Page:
Despite recent claims from the Ottawa Police Service (OPS) that it's switching emphasis from sex workers to johns when it comes to street sweeps, local cops arrested five workers in Vanier Nov 25.
It’s the fourth sweep in as many months.
“POWER is certainly critical of the street sweeps happening in Ottawa,” says Frédérique Chabot, a member of Prostitutes of Ottawa-Gatineau Work, Educate & Resist (POWER) and co-author of a recent research report on sex work. “Even the name ‘street sweep’ is problematic in our eyes. The language feeds the construction of sex workers as being disposable and dirty.”
POWER and other advocacy groups question why police are still utilizing this tactic despite a ruling from Ontario’s Supreme Court last September that struck down the laws governing sex work. In her ruling, Justice Susan Himel indicated that these laws contribute to the dangers facing sex workers.
Ottawa police say that they are only responding to complaints from the community, but the sweeps happen just about every month — on a relatively predictable schedule.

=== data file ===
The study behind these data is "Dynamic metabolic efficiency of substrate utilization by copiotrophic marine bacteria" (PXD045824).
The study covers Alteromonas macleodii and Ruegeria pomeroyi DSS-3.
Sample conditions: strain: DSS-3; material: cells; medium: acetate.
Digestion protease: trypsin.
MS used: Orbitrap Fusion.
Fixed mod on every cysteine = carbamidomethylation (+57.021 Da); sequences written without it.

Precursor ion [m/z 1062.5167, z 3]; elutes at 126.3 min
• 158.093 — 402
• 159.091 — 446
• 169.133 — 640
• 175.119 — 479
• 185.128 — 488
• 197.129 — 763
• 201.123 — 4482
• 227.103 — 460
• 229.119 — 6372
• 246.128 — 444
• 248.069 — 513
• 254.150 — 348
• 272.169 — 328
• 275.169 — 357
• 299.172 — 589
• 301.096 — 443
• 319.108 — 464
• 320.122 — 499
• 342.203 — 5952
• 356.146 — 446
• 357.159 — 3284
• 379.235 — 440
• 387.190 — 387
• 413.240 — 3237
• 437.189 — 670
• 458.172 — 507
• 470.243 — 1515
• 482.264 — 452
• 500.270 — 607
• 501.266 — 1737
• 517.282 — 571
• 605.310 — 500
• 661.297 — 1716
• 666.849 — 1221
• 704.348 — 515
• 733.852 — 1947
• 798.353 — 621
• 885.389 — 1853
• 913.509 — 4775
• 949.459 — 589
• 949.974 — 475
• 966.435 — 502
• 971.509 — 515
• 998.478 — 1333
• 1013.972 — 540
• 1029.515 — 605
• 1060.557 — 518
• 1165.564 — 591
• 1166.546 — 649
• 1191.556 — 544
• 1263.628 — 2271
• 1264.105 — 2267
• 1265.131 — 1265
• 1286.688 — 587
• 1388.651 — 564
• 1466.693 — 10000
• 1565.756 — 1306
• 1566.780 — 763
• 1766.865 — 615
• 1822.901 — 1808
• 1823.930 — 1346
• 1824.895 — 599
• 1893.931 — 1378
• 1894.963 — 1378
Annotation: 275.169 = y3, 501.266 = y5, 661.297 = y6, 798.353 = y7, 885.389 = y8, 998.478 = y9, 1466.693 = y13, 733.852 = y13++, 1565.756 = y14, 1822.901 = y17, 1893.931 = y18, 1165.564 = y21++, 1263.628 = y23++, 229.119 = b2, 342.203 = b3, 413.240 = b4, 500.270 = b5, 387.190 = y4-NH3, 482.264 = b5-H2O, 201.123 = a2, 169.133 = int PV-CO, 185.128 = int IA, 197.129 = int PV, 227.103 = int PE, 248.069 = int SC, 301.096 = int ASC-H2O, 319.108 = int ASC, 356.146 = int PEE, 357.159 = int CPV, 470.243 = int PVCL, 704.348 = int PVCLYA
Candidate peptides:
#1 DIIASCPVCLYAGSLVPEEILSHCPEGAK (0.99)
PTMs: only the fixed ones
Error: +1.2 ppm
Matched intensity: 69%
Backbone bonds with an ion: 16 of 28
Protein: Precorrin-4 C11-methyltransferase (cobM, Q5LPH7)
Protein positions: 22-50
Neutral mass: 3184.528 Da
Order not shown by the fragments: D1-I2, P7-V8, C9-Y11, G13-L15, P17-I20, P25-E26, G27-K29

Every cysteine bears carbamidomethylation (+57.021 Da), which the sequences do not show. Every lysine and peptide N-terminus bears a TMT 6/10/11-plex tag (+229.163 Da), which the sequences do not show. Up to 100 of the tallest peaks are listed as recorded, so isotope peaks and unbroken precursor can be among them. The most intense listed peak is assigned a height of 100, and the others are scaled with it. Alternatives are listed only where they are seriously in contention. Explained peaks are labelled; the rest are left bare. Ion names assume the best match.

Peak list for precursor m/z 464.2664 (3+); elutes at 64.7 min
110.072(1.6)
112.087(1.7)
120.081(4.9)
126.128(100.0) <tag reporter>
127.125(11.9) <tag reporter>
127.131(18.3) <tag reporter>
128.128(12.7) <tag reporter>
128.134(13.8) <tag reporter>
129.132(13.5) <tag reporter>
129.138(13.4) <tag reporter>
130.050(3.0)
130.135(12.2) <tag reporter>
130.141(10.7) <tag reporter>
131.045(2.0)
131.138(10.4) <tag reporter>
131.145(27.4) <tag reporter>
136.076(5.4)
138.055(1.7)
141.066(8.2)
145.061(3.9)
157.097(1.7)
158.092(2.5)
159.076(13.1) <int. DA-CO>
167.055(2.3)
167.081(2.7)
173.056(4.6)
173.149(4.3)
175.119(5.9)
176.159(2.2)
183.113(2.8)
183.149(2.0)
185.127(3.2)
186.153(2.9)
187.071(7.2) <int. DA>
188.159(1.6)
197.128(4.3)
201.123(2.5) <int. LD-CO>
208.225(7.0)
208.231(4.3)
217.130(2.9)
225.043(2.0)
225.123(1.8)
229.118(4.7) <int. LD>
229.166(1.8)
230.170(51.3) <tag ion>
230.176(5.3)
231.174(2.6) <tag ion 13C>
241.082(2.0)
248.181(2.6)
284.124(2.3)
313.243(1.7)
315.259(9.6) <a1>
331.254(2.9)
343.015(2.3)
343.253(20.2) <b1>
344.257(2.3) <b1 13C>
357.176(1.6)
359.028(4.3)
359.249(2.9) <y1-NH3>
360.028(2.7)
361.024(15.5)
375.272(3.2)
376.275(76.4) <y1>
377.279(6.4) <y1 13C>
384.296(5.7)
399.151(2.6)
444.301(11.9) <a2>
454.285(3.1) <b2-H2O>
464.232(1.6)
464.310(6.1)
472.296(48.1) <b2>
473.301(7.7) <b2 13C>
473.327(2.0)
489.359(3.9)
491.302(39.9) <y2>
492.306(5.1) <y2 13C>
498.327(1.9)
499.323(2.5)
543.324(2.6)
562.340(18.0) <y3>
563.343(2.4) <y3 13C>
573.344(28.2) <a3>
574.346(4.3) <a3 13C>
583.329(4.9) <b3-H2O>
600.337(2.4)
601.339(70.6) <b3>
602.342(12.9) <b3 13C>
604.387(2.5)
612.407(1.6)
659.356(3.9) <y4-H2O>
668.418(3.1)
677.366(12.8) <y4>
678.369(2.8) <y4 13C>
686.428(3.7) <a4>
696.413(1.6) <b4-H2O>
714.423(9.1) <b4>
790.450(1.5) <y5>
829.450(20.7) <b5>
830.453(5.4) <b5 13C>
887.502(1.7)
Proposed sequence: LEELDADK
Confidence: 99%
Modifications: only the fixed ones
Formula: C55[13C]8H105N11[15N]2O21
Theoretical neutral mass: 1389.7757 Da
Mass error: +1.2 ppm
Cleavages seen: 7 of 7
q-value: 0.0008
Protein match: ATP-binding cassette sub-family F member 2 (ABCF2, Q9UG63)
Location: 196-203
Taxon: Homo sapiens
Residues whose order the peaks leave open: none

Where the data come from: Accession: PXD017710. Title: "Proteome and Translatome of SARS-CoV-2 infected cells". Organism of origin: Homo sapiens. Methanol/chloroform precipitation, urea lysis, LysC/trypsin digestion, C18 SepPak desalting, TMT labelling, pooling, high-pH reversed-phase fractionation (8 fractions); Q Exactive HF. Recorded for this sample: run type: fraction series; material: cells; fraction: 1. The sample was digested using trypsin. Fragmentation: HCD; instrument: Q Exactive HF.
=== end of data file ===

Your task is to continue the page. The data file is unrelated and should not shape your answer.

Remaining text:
“We get complaints from citizens about being accosted, about finding drug paraphernalia. Is it the best way, enforcement? I’m not sure, but we have to balance public safety and [sex workers’] safety,” says Sergeant Frank D’Aoust of OPS. “[The Himel] ruling is being appealed right now. Until the appeal is decided, we’ll keep on doing sweeps.”
A total of 14 charges were laid against five women as a result of the sweep, including communication and mischief charges. Two women face additional charges of failing to comply with court-imposed conditions and are being held in custody. The remaining three women have been released on a promise to appear.
“Usually, sex workers get charged for ‘communicating for the purposes of prostitution.’ They’re also given ‘mischief to property’ charges. A non-sex-worker would get such a charge if they broke someone’s window, for example,” says Chabot. “According to the OPS, a sex worker just being in a neighbourhood prevents people from enjoying their lawful property. Workers are also given release conditions that are extremely problematic, such as red zones. They’re basically a banishment measure.”
Often, red zones include areas where workers live, work or access social services — healthcare, for example. Unless workers are willing to move or find work or services elsewhere, they risk being charged with a breach of release conditions.